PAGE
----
Dov Shilansky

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Dov Shilansky
Date of birth 21 March 1924
Place of birth Šiauliai, Lithuania
Year of aliyah 1948
Date of death 9 December 2010(2010-12-09) (aged 86)
Place of death Tel Aviv, Israel
Knessets 9, 10, 11, 12, 13
Faction represented in Knesset
1977–1996 Likud
Other roles
1988–1992 Speaker of the Knesset

Dov Shilansky (Hebrew: דב שילנסקי‎, 21 March 1924 – 9 December 2010) was an Israeli politician and Speaker of the Knesset from 1988 to 1992.

Biography[edit]

Dov Shilansky was born in Šiauliai, Lithuania. He survived the Holocaust and joined the Irgun, operating in Rome and Germany. He made aliyah in 1948, arriving in Israel on the Altalena, and served as a combat officer in the 1948 Arab–Israeli War. He continued to serve as a reservist, fighting in the Six-Day and Yom Kippur Wars. Between 1970 and 1974, he was an executive officer in "Haga" (Civil Defense) in Gush Dan, and until 1989 was an educational officer.

In October 1952, Shilansky was arrested while attempting to bring a suitcase bomb into the Israeli Foreign Ministry. Accused of being a member of an unnamed underground organization opposed to Israeli-German reparations negotiations, he was sentenced to two years in prison.[1]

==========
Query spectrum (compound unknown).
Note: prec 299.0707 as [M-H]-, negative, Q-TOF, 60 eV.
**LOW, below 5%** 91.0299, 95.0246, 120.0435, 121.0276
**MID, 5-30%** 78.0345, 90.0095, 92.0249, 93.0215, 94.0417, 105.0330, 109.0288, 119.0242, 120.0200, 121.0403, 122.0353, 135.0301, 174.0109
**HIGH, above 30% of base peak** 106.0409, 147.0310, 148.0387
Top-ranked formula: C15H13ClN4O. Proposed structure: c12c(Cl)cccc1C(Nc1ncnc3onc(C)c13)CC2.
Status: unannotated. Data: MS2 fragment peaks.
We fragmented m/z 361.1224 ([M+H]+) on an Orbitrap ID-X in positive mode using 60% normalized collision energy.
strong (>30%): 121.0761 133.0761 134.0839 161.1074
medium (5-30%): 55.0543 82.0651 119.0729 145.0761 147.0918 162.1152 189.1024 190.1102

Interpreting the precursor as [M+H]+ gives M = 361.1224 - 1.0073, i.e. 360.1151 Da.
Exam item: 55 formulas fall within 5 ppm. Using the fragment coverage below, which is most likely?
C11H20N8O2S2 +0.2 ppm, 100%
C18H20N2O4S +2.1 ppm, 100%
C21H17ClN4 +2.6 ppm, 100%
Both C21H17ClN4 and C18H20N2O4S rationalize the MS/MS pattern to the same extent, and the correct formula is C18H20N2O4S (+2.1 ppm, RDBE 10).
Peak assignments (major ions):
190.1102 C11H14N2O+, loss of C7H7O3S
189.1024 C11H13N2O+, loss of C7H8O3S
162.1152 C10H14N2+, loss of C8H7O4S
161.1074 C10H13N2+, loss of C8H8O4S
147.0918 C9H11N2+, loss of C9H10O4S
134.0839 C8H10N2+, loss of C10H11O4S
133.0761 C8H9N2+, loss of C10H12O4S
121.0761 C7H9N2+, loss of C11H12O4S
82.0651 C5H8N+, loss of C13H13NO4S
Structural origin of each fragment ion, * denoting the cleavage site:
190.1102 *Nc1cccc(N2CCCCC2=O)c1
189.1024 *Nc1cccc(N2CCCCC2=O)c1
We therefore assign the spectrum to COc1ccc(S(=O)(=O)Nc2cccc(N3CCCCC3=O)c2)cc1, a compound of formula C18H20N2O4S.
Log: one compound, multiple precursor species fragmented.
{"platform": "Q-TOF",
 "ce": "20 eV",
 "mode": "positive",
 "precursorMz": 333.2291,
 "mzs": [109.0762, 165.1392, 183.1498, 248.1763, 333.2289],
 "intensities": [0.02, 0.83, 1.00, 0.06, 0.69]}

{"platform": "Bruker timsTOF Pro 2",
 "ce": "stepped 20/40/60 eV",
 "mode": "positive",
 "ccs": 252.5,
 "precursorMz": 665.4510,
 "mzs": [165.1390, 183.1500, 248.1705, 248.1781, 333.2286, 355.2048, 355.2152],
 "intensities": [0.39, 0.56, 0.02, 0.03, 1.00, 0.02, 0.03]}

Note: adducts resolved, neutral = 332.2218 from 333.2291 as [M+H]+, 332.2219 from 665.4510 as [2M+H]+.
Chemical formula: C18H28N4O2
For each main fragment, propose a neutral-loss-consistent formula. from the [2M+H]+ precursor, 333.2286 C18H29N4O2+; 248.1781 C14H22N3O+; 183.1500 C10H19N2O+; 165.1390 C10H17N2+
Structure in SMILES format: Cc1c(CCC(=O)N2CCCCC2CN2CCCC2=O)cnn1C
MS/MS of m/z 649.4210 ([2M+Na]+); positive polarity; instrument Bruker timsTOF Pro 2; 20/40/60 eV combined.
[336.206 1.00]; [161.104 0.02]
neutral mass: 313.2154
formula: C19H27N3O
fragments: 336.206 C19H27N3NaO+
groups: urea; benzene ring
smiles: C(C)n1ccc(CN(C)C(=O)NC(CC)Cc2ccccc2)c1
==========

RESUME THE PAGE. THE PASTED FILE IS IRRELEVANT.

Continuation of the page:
He gained an LL.B from the Hebrew University of Jerusalem and worked as an attorney as well as becoming a member of the Ethics Committee of the Israel Bar Association and the International Organization of Jewish Law Professionals.

Shilansky died in Tel-Aviv on 9 December 2010, at the age of 86.[2]

Political career[edit]

In 1977 he was elected to the Knesset as a member of Likud, and was appointed the Knesset representative on the Committee for the Appointment of Judges. He was re-elected in 1981 and was made Deputy Minister in the Ministry in the Prime Minister's Office.

After retaining his seat again in 1984 and then in 1988, he was appointed Speaker of the Knesset. After the 1992 elections he served as Deputy Speaker. In 1993 he was a candidate for President, but was defeated by Ezer Weizman by 66 to 53.[3] He lost his seat in the 1996 elections, but is still usually included in the ceremonial 120th slot in Likud's election lists.[4]

References[edit]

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